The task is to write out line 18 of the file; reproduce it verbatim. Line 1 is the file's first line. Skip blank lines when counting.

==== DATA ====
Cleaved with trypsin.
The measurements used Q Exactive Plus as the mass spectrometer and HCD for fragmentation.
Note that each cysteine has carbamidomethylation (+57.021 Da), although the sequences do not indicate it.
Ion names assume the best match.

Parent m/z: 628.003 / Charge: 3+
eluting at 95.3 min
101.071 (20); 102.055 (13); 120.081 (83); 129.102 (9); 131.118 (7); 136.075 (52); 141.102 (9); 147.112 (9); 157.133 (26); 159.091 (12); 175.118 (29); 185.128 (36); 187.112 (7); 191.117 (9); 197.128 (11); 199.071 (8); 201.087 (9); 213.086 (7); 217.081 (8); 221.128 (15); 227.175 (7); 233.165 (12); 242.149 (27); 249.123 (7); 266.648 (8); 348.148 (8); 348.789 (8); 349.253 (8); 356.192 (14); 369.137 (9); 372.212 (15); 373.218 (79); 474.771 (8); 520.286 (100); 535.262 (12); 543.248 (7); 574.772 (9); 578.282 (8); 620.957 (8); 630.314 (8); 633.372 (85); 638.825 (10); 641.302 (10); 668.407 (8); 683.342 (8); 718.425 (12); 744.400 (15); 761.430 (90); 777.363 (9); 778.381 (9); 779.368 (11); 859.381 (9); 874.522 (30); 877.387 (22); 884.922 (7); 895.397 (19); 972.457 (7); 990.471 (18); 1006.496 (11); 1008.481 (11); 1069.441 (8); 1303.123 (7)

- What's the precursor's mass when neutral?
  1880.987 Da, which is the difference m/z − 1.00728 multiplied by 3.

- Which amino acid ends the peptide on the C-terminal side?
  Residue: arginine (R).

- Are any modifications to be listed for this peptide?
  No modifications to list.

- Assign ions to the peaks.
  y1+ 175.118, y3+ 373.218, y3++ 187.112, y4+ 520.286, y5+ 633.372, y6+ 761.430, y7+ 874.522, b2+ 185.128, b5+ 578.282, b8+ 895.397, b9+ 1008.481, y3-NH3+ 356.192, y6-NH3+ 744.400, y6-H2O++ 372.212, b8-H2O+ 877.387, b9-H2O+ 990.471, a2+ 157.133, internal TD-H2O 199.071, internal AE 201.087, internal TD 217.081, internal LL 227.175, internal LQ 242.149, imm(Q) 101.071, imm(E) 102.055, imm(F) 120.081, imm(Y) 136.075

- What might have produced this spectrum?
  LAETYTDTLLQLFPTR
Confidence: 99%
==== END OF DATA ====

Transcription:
Confidence: 99%